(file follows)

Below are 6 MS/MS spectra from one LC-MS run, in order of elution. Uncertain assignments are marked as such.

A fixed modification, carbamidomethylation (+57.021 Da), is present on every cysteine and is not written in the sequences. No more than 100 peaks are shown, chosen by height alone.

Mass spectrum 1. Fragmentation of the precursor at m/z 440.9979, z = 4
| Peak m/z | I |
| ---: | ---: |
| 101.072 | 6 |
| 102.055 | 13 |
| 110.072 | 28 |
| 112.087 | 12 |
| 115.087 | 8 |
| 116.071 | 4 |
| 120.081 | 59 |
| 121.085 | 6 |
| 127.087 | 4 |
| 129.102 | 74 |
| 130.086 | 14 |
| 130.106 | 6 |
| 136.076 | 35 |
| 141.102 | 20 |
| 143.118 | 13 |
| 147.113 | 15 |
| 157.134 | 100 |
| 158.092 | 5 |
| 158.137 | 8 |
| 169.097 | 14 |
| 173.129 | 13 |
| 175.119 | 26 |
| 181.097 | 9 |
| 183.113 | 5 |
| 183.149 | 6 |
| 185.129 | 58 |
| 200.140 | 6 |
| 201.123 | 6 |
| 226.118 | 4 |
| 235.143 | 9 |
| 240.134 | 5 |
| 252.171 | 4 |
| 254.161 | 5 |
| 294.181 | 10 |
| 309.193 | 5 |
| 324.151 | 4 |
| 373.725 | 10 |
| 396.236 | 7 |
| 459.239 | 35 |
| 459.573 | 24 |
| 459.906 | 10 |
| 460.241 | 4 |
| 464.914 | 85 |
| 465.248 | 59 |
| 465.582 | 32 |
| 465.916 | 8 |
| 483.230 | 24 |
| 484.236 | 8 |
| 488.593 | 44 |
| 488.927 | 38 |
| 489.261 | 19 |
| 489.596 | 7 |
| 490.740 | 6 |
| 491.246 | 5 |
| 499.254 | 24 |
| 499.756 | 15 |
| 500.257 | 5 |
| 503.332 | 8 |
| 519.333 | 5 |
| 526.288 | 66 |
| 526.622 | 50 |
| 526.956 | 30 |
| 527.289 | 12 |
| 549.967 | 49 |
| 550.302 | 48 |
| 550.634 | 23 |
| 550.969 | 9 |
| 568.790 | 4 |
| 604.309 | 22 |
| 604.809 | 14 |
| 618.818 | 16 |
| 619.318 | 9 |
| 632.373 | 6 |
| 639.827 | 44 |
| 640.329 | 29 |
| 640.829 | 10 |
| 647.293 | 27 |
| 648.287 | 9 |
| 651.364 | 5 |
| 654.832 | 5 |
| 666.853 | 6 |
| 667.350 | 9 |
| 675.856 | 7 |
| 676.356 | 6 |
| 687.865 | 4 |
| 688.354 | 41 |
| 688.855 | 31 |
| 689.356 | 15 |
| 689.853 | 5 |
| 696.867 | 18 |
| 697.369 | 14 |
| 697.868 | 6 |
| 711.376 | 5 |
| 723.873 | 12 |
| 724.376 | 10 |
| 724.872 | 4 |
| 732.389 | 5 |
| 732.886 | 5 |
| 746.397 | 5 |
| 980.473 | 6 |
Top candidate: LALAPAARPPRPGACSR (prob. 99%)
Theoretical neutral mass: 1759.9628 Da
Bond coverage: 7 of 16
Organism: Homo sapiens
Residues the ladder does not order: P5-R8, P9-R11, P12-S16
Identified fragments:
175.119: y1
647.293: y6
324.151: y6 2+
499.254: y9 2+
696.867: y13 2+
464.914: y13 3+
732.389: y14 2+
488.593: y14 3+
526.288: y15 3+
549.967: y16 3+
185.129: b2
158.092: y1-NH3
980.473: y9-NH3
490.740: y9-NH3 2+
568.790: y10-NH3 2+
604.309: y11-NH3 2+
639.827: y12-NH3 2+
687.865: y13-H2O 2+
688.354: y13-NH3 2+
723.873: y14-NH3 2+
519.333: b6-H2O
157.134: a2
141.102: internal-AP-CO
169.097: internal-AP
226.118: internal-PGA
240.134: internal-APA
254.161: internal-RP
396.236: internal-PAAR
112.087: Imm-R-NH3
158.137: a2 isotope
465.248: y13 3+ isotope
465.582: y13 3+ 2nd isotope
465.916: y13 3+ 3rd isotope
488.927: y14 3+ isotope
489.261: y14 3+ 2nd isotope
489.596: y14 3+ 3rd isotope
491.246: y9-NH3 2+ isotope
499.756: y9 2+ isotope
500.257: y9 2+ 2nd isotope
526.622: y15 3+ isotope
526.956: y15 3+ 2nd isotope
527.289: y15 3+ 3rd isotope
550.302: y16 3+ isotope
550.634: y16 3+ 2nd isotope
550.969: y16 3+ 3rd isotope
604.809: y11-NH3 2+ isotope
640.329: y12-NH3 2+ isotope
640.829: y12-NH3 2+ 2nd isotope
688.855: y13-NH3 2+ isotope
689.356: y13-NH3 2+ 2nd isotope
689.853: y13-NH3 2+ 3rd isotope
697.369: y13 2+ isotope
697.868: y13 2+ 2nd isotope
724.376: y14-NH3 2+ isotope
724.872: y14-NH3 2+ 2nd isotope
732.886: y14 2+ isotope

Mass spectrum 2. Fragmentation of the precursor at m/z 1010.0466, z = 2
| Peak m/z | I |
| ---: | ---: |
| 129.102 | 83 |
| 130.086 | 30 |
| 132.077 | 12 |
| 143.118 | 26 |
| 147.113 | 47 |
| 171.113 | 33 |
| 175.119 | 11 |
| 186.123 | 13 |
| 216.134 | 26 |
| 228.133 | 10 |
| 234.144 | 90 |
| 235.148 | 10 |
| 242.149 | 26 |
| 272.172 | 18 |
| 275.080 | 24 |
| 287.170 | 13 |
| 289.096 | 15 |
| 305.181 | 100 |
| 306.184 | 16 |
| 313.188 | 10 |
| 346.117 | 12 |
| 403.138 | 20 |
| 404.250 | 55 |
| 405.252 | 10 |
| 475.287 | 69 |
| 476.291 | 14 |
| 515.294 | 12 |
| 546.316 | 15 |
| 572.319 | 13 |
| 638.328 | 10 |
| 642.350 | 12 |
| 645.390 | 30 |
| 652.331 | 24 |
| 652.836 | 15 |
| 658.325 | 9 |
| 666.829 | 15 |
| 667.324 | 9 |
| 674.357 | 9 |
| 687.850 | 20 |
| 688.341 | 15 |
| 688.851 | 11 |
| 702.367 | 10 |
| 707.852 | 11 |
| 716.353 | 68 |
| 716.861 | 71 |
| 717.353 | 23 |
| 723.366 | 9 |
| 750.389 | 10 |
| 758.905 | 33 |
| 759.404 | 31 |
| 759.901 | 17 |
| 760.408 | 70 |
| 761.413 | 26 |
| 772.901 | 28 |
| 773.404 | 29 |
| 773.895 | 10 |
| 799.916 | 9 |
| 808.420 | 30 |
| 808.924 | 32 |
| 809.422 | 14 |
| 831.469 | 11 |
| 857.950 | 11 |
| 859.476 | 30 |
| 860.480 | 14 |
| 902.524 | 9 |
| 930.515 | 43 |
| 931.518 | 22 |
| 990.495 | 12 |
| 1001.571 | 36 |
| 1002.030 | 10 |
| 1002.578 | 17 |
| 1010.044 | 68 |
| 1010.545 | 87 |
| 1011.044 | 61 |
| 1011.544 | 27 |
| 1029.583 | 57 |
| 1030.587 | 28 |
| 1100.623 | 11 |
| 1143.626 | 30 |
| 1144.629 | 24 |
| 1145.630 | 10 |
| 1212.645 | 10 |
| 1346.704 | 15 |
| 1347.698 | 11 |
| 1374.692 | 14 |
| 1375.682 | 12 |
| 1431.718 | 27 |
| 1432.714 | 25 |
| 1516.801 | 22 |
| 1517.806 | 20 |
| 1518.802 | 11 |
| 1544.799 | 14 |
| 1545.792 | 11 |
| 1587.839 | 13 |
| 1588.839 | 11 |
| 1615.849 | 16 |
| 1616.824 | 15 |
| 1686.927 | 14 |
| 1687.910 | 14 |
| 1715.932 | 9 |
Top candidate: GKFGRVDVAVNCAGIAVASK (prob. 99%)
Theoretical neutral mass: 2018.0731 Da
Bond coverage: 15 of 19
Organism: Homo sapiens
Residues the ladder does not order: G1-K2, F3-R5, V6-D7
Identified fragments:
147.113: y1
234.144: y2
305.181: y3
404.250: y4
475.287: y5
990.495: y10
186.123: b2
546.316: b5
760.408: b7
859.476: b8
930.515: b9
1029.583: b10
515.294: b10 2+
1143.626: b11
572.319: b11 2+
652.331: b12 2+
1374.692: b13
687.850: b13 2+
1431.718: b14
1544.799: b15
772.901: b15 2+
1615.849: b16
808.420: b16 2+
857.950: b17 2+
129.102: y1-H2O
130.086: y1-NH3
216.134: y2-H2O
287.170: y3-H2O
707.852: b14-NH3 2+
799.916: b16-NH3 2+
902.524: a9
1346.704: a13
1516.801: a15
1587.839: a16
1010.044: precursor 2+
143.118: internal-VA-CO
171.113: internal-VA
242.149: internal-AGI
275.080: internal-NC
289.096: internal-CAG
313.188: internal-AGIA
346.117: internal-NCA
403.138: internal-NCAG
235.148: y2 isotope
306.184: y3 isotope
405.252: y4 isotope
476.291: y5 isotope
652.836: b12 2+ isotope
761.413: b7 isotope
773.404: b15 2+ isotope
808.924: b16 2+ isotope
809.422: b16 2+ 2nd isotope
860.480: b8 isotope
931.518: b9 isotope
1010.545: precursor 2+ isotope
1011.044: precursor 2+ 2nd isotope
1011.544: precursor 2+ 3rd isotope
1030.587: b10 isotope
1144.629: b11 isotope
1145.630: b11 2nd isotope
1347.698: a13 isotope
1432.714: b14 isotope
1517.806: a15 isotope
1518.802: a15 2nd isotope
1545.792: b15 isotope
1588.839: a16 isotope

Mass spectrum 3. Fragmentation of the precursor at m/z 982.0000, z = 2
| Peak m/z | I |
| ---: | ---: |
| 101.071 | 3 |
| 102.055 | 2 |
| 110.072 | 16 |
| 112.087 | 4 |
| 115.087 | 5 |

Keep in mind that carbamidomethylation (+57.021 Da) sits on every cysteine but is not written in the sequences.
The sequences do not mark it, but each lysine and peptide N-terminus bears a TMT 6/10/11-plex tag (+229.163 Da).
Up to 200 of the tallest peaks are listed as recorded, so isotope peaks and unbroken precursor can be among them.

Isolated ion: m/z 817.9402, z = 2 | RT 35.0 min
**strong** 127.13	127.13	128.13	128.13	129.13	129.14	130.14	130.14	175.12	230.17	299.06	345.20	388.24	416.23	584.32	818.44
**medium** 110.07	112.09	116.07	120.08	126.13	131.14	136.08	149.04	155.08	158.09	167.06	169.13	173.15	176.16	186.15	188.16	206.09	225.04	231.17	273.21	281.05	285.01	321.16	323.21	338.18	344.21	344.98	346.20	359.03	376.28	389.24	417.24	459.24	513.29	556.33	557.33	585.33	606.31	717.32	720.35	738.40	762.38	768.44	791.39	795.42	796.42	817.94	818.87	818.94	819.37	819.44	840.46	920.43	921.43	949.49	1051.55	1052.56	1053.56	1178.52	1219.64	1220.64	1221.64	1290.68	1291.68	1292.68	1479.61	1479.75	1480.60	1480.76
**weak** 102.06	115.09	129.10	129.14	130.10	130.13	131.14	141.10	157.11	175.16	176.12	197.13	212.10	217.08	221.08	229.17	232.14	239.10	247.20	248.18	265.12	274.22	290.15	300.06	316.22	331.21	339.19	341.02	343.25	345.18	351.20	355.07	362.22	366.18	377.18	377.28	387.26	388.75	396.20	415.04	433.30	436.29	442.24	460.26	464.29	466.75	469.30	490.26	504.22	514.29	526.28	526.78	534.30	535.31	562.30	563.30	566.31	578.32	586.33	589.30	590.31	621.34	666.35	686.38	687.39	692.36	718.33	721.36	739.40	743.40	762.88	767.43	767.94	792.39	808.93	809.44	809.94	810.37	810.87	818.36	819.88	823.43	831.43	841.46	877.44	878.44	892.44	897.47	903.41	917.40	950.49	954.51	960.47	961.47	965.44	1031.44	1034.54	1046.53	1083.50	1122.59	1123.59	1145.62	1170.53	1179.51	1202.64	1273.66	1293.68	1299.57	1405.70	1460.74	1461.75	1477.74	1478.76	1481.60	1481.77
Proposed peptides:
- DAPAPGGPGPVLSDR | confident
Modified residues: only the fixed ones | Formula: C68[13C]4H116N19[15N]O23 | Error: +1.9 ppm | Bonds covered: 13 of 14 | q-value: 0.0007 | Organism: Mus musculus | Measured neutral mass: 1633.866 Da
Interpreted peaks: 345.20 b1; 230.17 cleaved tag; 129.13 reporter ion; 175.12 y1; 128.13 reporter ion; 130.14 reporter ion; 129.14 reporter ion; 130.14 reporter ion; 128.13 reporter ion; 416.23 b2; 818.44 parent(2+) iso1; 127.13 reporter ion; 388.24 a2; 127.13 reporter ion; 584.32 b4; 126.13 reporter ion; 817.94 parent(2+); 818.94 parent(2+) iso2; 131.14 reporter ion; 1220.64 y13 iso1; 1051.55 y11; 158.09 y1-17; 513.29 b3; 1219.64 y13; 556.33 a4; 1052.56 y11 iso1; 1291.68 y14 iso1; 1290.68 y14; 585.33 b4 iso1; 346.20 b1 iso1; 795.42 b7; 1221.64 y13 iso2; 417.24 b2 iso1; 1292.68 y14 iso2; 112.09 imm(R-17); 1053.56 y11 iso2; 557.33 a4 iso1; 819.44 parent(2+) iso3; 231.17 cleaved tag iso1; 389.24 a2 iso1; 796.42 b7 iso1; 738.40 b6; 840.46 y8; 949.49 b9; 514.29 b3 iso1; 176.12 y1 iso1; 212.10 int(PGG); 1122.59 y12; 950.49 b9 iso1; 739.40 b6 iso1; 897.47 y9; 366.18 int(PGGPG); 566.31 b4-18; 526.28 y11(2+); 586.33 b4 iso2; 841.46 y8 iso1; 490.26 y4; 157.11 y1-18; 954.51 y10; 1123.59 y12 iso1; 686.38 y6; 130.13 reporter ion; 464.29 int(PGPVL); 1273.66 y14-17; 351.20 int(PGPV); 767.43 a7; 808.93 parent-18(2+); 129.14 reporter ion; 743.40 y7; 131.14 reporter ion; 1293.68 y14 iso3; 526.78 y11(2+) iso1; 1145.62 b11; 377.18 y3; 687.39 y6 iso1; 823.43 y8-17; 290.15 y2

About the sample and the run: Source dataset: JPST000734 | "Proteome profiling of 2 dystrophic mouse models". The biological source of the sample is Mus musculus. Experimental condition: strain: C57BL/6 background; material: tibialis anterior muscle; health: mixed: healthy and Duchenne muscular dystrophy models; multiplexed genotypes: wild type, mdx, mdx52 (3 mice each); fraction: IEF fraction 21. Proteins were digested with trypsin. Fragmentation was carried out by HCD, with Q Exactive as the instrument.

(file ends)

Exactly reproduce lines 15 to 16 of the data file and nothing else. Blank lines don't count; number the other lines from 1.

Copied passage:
| 129.102 | 74 |
| 130.086 | 14 |